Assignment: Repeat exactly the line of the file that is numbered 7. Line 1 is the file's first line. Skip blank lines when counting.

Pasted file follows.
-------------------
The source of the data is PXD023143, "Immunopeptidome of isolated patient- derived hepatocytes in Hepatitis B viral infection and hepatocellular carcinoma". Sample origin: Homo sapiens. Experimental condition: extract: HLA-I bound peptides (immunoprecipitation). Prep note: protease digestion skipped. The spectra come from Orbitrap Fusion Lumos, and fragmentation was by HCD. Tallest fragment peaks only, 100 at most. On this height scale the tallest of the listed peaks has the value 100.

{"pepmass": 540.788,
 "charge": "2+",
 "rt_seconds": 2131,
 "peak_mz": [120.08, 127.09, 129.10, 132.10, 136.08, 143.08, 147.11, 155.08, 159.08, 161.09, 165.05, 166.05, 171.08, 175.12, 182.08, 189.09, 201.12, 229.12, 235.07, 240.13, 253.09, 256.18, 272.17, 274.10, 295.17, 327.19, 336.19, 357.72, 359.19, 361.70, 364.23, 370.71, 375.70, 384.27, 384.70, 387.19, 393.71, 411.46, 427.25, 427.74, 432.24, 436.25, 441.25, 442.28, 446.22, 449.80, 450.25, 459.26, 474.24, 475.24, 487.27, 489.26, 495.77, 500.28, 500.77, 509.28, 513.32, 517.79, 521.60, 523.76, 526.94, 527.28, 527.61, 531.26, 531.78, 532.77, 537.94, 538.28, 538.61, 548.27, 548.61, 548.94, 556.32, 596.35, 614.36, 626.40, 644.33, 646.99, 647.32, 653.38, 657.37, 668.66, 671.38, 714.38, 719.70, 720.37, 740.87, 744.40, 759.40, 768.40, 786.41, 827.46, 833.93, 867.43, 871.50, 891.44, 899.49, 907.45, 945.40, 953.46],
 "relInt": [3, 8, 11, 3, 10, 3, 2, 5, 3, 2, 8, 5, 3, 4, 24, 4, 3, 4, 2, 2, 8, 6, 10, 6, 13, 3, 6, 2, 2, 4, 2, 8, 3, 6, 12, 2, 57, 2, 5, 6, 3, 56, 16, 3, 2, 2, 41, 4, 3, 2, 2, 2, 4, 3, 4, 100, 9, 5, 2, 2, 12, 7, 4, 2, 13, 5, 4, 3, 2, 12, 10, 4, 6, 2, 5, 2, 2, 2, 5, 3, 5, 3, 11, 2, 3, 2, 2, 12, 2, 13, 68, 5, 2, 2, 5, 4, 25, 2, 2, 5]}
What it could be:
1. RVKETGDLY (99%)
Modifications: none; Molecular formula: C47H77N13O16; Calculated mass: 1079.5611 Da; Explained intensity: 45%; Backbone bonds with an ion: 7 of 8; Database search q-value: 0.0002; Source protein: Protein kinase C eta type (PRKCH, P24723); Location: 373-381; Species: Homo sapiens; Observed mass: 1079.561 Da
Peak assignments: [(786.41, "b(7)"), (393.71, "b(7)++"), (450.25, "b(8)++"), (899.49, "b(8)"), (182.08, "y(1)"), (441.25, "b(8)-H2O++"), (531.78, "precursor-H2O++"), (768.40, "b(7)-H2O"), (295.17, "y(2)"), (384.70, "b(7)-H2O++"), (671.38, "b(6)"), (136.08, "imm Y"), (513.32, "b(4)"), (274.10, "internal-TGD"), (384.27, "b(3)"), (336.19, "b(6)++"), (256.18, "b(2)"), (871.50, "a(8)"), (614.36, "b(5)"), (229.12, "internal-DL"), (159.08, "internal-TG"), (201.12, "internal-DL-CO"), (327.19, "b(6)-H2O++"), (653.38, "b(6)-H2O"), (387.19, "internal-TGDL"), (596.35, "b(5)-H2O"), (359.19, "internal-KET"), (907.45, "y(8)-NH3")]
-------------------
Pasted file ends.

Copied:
What it could be: